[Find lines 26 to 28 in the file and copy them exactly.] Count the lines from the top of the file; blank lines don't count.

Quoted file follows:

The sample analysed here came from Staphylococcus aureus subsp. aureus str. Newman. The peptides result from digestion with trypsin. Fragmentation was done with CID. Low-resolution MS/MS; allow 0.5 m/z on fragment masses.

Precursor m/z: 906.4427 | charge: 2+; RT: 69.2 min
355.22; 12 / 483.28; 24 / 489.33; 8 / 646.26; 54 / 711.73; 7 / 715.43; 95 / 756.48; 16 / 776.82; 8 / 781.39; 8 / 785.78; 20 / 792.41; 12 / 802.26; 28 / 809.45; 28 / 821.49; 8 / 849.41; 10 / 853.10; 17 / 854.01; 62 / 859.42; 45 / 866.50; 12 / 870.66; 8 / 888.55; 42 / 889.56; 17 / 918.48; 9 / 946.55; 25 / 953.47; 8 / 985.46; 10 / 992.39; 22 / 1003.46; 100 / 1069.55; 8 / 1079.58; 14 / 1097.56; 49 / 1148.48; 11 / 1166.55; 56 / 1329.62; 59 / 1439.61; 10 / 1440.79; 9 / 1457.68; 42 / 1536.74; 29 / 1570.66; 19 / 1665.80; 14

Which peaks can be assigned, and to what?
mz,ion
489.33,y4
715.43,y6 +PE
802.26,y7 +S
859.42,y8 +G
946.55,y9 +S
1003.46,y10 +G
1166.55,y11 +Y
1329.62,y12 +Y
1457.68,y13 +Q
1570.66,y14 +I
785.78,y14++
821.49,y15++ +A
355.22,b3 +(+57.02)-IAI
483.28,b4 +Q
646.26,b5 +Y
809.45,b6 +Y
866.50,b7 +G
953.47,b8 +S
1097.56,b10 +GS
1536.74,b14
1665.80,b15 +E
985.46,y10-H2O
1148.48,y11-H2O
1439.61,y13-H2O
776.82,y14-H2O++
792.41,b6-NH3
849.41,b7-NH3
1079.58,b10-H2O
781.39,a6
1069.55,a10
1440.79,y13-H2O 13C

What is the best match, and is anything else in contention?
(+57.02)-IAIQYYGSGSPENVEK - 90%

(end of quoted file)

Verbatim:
1665.80,b15 +E
985.46,y10-H2O
1148.48,y11-H2O